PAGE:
Judas is a _______figure having been so close to Jesus, yet turning his back on Him. Many today are similar
The Son’s Glorification – John 13:31-33
Jesus stresses the fact that all that is about to happen is part of God’s ________to glorify Himself and Jesus
The New Commandment – John 13:34-35
Commands to love have been given before (Leviticus 19:18; Matthew 22:39), but now _____is the standard Greater in Scope – Matthew 5:46, 1 Corinthians 1:26-28 Romans 5:8, Luke 23:34, Matthew 5:44
Matthew 5:46 – People love those that _________ them
1 Cor. 1:26-28, Romans 5:8, Luke 23:34 – God loves the weak, the despised & even ________that hate Him
Matthew 5:44 – we are to reflect the love Jesus has for us to others including our ______________
Greater in Depth – Philippians 2:5-11; John 15:13
Jesus _______________ Himself giving His own live on behalf of others
Greater in Patience – Luke 9:41, Matthew 8:26, Luke 24:25, John 13:1, Hebrews 13:5
Jesus lamented the little faith & slowness of heart of His disciples, yet loved & promised to _______forsake
We are to forbear (Eph. 4:2), & ______even when sinned against (1 Peter 4:8) & bear one another’s burdens
Greater in Length – Jesus’ love is ___________ ending
People are basically ____________ and so keep friends as long as they get something in return
Jesus’ love seeks the best interest of others at the ________of itself and endures forever – He is our example
Warning Against Arrogance – John 13:36-38; Luke 22:31-38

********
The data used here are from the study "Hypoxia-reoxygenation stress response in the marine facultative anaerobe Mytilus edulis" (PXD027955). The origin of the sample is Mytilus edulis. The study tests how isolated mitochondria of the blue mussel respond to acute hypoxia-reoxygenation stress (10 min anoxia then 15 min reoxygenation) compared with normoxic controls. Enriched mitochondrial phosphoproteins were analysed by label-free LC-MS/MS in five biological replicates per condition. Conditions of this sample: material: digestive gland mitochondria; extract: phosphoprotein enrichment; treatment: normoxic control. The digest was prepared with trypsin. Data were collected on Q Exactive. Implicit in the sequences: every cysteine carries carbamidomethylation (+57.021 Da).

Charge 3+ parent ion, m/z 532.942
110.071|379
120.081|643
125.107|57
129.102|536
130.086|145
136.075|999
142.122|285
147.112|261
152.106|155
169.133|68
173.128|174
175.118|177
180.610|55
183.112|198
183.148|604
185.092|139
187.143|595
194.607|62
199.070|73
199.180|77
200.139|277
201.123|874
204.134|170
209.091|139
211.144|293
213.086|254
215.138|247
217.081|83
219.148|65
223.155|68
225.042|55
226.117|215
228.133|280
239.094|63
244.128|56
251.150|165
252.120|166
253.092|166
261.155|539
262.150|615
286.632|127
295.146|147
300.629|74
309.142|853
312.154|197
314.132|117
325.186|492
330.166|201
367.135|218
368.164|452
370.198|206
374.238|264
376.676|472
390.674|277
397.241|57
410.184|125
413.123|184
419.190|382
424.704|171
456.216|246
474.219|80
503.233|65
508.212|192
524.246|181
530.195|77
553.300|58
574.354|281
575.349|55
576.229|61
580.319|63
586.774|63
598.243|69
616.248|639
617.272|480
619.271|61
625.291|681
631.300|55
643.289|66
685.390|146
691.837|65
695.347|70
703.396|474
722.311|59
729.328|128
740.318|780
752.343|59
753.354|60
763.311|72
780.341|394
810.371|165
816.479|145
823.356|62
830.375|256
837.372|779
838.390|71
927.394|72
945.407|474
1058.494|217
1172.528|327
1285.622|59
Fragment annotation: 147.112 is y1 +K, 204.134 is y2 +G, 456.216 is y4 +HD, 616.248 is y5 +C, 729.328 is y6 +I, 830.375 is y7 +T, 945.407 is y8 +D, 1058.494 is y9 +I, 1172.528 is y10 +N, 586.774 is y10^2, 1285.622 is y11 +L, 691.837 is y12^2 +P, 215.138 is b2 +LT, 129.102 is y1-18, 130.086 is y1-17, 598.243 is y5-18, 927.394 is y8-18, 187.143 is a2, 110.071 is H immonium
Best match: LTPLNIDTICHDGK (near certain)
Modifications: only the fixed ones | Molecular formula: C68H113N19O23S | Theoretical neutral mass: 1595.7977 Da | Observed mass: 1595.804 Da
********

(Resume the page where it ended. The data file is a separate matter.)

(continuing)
Jesus directly rebukes Peter for His _________- but he will do it again as they go out to the Mount of Olives
Do not be _________. You cannot do this on your own. It must be Jesus’ love flowing through you to others
You become Jesus’ hands, feet and voice of love to others by walking with Him in the ___________of faith
The First Communion – Matthew 26:26-29; Mark 14:22-25; Luke 22:17-20, 1 Corinthians 11:23-26
Jesus probably washed the disciples’ feet after the _________cup and the invocation and blessing
Jesus probably announced the betrayal and Judas left after the ________cup and the bitter herbs
Jesus probably institutes Communion when serving the Afikomen and the _________cup
Matthew 26:26-29 – Jesus changes the meaning of the symbolic elements of Passover into _____________
The matzoh symbolized separation from bondage in Egypt, but now it would symbolize freedom from ____
The disciples understood this was _______: 1) It was done in “remembrance” of Jesus. 2) He was physically present with them. 3) __________________would have been abhorrent to them.
Despite the obvious, the R.C.C. declared transubstantiation as official dogma in A.D. __________
The wine is also symbolic: 1) It was done in “remembrance” of Jesus. 2) Jesus’ blood was in His veins, not in the cup. 3) Drinking blood was directly ___________God’s commands (Gen. 9:4; Lev. 17:12,14)